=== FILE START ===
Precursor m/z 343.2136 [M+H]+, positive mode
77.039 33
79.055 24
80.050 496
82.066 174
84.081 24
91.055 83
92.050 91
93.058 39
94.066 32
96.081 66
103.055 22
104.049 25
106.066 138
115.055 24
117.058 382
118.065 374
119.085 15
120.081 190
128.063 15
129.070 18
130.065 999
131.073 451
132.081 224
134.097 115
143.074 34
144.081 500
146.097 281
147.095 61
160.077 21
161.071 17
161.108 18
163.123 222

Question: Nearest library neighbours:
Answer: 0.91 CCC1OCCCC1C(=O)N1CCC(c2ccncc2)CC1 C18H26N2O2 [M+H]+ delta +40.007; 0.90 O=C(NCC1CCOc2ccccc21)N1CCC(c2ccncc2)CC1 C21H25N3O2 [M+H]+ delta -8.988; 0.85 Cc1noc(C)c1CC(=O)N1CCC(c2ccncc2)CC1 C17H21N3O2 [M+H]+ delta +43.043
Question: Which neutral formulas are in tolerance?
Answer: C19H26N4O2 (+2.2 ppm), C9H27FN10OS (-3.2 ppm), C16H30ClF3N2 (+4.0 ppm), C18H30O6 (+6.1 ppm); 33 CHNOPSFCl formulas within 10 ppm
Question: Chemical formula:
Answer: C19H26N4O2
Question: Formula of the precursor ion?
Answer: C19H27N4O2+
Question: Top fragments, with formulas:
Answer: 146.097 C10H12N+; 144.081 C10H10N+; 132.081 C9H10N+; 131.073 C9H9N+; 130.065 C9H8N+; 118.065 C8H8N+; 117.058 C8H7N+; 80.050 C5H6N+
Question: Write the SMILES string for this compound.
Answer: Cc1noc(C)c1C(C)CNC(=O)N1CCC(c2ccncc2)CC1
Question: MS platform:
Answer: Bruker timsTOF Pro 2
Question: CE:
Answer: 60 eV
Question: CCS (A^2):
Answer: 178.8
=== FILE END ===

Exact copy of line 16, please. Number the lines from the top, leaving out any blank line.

117.058 382